THE PATH TO BEING A PILOT FROM. . . 
HOUR ZERO

WELCOME TO AVIATION!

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You've probably stumbled across this page as you are interested in how to become a professional or recreational pilot.

It's no secret that flying is expensive, but with the passion and determination to pursue the pilot's license anyone can obtain a pilot's license.

The current pilot shortage in the United States of America becoming more and more severe by the day. Airlines across the nation are desperate for pilots to service their routes. United Airlines CEO Scott Kirby stated that United had to ground 100 of their planes due to the lack of pilots to fly them. In response, United started their Aviate Program with their first-class consisting of at least half of the class being women and people of color.

If you are interested in what it takes to become a pilot you're in the right place there are many different pathways to your goal in aviation. Reid Hillview among many other general aviation airports provides the public a place to train for their pilot licenses and ratings. 

Scroll through the rest of this page to see what pathway is best for you.

We hope this will be of use to your aviation journey.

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THINGS TO DO BEFORE YOU START TRAINING

SCHEDULE A INTRODUCTORY FLIGHT:

There are many ways to get your foot in the door with aviation. Many flight schools offer these intro flights at a set price before you begin full-on training for your pilot's license. These intro flights allow you to experience flight in a general aviation aircraft for the first time to ensure that becoming a pilot is really what you want to do. EAA also is a valid resource as many pilots who are willing to give Eagle Flights can fly those the age of 18 and up, but more importantly, many chapters host Young Eagles rallies for those ages 7 to 17 to experience flight for the first time completely free of charge.

GETTING A MEDICAL

Just like driving pilots need to be medically fit to fly with the correct health conditions. When getting a medical there are three different types the First, Second, and Third class medical. These certificates can be obtained from your local AME (Aviation Medical Examiner). Though you must be at least 16 years of age to obtain one and you will also need one before your first solo flight as a student pilot.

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This is a graphic taken from the Federal Aviation Regulations and Aeronautical Information Manual, 14 CFR, Part 61.23. It specifies what license would require which class of medical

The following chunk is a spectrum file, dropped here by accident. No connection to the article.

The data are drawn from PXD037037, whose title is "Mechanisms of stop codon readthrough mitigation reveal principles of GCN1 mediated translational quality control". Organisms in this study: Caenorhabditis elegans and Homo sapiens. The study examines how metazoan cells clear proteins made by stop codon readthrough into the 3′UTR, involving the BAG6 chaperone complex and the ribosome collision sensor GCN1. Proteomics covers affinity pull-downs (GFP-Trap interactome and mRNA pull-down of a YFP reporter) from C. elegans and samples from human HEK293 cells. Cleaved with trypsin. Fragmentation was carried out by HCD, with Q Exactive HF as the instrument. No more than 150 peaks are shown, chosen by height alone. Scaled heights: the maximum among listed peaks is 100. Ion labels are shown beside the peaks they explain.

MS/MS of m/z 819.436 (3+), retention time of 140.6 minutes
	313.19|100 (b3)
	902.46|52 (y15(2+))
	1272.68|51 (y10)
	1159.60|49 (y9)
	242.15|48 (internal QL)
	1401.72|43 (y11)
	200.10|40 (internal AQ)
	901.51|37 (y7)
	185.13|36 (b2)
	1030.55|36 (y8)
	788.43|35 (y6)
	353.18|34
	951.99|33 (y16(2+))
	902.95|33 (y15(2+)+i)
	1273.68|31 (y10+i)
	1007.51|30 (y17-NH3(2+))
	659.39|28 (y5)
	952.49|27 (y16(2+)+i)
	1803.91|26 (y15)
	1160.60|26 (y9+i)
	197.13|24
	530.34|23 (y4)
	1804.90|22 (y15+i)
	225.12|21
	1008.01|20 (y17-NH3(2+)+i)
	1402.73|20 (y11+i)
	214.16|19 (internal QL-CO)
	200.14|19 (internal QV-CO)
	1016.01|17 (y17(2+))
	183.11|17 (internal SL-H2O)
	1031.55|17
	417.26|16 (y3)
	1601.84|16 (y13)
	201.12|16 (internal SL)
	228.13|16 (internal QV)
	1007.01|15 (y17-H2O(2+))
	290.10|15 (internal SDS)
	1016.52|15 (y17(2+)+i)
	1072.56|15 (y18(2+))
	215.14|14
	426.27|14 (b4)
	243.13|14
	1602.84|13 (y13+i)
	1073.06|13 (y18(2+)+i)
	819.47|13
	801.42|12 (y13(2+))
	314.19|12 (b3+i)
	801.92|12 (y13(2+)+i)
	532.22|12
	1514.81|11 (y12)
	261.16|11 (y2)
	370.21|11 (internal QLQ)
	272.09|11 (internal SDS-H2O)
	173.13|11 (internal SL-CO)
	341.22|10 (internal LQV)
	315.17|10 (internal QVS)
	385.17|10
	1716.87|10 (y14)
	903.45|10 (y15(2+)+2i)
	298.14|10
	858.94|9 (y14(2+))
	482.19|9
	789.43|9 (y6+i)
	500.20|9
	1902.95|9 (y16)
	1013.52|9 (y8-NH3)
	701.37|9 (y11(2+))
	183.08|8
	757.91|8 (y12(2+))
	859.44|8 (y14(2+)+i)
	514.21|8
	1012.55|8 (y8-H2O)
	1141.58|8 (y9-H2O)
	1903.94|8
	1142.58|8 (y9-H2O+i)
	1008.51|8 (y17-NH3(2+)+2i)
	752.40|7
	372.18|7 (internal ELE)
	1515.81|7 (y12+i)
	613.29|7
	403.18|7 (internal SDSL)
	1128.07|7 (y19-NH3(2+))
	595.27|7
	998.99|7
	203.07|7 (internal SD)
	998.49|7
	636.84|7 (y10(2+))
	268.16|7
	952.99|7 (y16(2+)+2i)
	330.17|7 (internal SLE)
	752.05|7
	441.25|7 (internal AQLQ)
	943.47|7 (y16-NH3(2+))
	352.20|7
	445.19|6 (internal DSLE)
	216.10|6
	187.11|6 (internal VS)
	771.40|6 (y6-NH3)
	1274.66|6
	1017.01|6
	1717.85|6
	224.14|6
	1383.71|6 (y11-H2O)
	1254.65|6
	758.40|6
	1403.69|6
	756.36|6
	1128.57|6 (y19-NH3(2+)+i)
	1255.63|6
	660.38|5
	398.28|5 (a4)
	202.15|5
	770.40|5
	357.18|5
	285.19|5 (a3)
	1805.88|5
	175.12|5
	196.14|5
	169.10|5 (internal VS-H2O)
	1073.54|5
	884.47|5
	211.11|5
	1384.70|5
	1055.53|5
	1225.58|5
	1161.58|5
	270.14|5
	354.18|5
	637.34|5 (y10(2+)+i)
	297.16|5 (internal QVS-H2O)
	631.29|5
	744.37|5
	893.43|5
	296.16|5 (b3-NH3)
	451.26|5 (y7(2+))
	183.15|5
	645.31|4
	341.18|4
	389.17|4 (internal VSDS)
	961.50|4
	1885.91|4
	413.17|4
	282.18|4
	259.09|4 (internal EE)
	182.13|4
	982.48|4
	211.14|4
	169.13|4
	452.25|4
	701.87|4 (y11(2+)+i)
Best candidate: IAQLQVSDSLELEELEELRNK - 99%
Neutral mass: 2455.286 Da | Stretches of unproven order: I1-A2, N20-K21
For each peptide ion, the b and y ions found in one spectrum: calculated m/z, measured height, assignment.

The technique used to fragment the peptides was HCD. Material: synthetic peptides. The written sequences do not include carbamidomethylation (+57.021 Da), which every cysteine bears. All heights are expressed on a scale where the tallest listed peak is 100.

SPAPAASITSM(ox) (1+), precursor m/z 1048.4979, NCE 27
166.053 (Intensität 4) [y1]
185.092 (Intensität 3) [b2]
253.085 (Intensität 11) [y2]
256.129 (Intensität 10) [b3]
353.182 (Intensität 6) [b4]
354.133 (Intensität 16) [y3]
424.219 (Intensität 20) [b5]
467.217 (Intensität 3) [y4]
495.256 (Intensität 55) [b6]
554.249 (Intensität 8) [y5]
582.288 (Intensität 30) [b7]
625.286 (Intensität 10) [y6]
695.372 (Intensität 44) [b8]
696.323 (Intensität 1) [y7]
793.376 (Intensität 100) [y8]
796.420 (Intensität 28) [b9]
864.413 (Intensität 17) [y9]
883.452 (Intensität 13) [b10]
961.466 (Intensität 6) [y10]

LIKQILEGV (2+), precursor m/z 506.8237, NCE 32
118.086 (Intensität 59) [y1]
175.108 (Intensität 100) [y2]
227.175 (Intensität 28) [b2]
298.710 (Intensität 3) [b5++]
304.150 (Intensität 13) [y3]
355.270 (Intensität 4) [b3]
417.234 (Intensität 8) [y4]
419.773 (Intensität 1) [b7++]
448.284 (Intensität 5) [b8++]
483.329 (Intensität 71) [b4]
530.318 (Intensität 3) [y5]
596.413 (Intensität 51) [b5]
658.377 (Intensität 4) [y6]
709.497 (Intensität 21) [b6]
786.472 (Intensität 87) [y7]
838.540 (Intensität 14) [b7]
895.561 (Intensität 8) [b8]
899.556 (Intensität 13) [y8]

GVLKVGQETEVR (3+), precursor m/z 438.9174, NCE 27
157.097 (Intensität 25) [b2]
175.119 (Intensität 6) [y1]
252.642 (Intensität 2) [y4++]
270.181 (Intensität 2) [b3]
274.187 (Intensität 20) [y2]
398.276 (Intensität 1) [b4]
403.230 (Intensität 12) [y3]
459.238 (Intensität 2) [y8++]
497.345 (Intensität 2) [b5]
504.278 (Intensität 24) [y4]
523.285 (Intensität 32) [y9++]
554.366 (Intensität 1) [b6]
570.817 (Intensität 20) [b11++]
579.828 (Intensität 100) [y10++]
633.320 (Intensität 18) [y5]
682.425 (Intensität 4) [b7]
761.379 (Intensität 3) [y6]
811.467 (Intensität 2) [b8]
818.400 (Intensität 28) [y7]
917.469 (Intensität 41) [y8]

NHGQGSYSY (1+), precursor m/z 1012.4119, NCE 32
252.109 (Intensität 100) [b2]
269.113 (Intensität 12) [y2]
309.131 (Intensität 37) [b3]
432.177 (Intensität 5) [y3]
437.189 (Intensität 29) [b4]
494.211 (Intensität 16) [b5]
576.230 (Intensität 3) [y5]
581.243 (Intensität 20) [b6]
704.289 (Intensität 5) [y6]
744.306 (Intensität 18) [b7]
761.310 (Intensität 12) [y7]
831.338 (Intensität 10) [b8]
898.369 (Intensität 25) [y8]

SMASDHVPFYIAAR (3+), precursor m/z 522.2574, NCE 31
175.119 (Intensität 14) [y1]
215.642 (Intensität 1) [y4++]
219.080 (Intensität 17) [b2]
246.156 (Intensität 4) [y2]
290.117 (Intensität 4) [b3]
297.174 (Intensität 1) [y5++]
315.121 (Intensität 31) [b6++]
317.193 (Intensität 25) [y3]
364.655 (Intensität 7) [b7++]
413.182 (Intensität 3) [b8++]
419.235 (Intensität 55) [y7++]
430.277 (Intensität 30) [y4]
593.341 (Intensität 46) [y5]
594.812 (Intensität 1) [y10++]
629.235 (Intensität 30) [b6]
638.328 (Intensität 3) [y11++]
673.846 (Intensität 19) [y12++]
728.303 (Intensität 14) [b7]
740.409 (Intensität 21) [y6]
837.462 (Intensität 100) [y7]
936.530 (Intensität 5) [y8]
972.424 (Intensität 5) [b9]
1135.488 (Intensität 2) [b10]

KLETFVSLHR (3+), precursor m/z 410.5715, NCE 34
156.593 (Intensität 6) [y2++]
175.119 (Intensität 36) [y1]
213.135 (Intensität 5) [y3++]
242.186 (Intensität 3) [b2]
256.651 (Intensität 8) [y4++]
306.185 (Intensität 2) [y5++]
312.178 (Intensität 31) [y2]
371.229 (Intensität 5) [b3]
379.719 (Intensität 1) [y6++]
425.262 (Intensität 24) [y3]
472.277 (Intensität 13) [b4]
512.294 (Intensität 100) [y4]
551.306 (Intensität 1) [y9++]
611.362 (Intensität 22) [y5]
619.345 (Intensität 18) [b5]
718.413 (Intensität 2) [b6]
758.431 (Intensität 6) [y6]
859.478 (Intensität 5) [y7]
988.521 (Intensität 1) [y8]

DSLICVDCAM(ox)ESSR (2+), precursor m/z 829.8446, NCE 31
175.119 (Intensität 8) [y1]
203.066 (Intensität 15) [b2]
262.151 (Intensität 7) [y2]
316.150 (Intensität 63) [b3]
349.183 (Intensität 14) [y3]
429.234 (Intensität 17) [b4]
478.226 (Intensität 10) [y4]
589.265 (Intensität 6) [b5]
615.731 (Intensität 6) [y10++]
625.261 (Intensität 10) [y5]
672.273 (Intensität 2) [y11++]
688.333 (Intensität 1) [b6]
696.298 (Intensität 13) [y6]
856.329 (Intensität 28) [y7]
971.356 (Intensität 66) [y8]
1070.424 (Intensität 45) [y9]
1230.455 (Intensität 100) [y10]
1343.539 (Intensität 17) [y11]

Once you obtain a medical you are medically fit to fly!

GROUND SCHOOL:

To be a pilot you will need to take a written exam. This exam is usually taken at a secure testing facility or a certified flight school within your local area. The written exam will require an endorsement from your ground school instructor or certified flight instructor. Taking ground school can be completed at any time before your written test as you will need to complete the test before you take your practical behind the controls test.

There are different types of ground schools that range from online, 1 on 1, to in-person classes.

 

Links below for online courses:

At the Reid Hillview Airport, the followings FBOs offer ground school: Tradewinds Aviation, AeroDynamic Aviation, and Squadron 2.

Links below for in-person courses at the Reid Hillview Airport:

GET TO KNOW THE AIRPORT:

Many outside of aviation feel out of place at the airport, but to assure you the aviation community is a very welcoming community as you can walk up to any pilot, mechanic, or aircraft owner and strike up an hour-long conversation with them. In the aviation world having connections is as good as having a million dollars in your bank account. You never know one day you may end up with a scholarship to start and complete your flight training.

As a part of getting to know your airport, it is best to join any volunteer opportunities, events, and seminars that may happen at the airport.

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WHAT TO EXPECT IN YOUR
PRIVATE PILOT TRAINING

Just like any training would start out you will first need to get your Private Pilots License. The difference with Part 61, Part 141 schools is the hour requirement to take the checkride

WHAT TO EXPECT STARTING OUT

Before you start flying your CFI will teach you to taxi the plane which means following a yellow line painted on the ground. Your job as the student pilot is to follow that line to ensure that your aircraft is centered on the line.

Next is the Takeoff, and some basic maneuvers such as turns, stalls, slow flight, and much more shortly after comes the landing. For the next few lessons, your CFI will continue to practice these maneuvers with you.

What comes next is the procedures and regulations. One of the most common procedures is the traffic pattern. During this phase of your training, you will also learn to speak on the radio, perfect your landings and takeoffs, and memorize the checklists.

Your CFI will also demonstrate and teach you what to do in case of an emergency. These include situations such as an engine cutting out, inflight fires, and radio failures will be taught to ensure you are well equipped to handle the emergency on your own.

SO YOU'VE LEARNED ABOUT FLYING AN AIRPLANE WHAT'S NEXT?

Once you've learned all the material you need to fly on your own most schools and CFI's will conduct a solo phase check. Basically, a mini checkride before you fly on your own.

OK, I PASSED THE PHASE CHECK!